A new study has found that consistent use of paracetamol in pregnancy could have effects on the development of male offspring.

For the first time, researchers have found a connection in male mice exposed in utero to acetaminophen (paracetamol) and reduced masculinisation of the adult brain. 

The exposed mice were less aggressive and less prone to mate with females than mice not exposed.

They found that prenatal exposure to paracetamol decreased the number of brain cells present in a part of the brain that regulates sexual behaviour in males, called the sexually dimorphic nucleus (SDN).

Importantly, the SDN is also present in the human brain where it serves a similar function, suggesting the findings translate to humans.

The exposure of the mice was close to the maximum dose regarded as safe for pregnant women, but the findings are considered important as acetaminophen is routinely recommended by physicians as safe for use while pregnant.

The authors say their findings should be seen in relation to other recent, peer-reviewed findings.

These studies show that changes in genital development in humans and rodents likely occur through inhibition of sex hormones associated with foetal exposure to acetaminophen. This inhibition of sex hormones like testosterone is shown in this study not only to have consequences for the genitals, but also for programming of the male brain. Testosterone is needed for proper male development of the brain, and acetaminophen has been shown to block this hormone.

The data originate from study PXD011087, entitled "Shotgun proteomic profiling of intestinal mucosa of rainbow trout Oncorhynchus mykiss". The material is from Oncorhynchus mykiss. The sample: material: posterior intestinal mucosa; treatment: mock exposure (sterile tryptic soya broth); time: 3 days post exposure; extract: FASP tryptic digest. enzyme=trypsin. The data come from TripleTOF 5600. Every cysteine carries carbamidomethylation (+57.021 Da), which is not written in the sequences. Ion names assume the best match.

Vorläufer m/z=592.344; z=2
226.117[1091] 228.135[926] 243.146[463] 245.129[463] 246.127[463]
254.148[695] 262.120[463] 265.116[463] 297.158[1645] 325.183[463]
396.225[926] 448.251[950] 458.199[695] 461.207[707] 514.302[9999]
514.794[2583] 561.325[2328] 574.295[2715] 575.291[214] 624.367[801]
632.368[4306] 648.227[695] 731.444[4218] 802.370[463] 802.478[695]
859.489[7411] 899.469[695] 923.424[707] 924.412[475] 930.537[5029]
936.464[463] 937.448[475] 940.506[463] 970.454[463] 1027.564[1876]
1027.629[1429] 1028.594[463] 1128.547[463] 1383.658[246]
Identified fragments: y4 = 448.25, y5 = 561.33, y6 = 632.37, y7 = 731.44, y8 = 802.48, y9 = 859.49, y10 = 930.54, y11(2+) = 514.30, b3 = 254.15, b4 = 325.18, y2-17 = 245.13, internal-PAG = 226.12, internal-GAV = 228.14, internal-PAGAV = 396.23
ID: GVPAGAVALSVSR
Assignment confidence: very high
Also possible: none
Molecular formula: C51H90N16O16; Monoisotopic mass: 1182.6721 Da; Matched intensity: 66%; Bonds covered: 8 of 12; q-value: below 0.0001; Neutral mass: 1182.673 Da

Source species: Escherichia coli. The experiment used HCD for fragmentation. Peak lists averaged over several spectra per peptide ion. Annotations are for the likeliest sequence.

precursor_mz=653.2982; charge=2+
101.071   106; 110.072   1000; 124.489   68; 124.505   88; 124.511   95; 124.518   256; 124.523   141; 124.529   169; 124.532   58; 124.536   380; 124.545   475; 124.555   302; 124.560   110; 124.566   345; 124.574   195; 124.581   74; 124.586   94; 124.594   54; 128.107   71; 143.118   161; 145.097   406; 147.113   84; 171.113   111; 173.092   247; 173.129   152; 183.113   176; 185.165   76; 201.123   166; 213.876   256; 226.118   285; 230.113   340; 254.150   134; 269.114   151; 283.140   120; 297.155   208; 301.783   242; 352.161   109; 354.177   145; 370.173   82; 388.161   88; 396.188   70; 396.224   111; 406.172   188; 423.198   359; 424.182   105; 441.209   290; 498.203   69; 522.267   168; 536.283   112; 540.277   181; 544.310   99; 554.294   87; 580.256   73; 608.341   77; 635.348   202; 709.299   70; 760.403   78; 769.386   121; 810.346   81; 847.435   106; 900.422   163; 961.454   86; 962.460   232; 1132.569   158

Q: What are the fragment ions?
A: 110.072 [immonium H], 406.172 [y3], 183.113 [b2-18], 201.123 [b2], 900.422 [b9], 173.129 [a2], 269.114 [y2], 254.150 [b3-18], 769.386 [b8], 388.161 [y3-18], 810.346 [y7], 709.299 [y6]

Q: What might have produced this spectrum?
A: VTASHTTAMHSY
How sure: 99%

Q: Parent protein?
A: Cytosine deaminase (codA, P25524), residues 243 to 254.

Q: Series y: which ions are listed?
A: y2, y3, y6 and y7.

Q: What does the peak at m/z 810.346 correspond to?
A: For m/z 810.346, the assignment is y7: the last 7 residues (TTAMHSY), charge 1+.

“Prenatal exposures to paracetamol/acetaminophen and precursor aniline impair masculinisation of male brain and behaviour” has been published in the peer-reviewed journal Reproduction.

Professor Norman Saunders - a Professorial Fellow in Neuroscience at the University of Melbourne - says the findings should be considered carefully.

“This is a carefully described, well-executed study by an international group of scientists, but I am doubtful if it should lead to any change in clinical advice to pregnant women beyond the obvious advice of not to take any drugs in pregnancy unless essential,” he said.

“It is also relevant that the doses of paracetamol chosen were towards to maximum that would be used clinically. But these are usually used only in conditions such as osteoarthritis. Such large doses are unlikely to be taken by pregnant women.

“It would be of great interest to examine the effects of [doses] … that were more akin to those likely to be used by pregnant women. Shorter periods of exposure to paracetamol also need to be studied.

“Most pregnant women will not be taking paracetamol throughout most of their pregnancy, unlike the mice in this study.

“In the meantime it is to be hoped that pregnant women who have taken the occasional tablet of paracetamol because they have a headache or fever will not be alarmed by this study,” Dr Saunders said.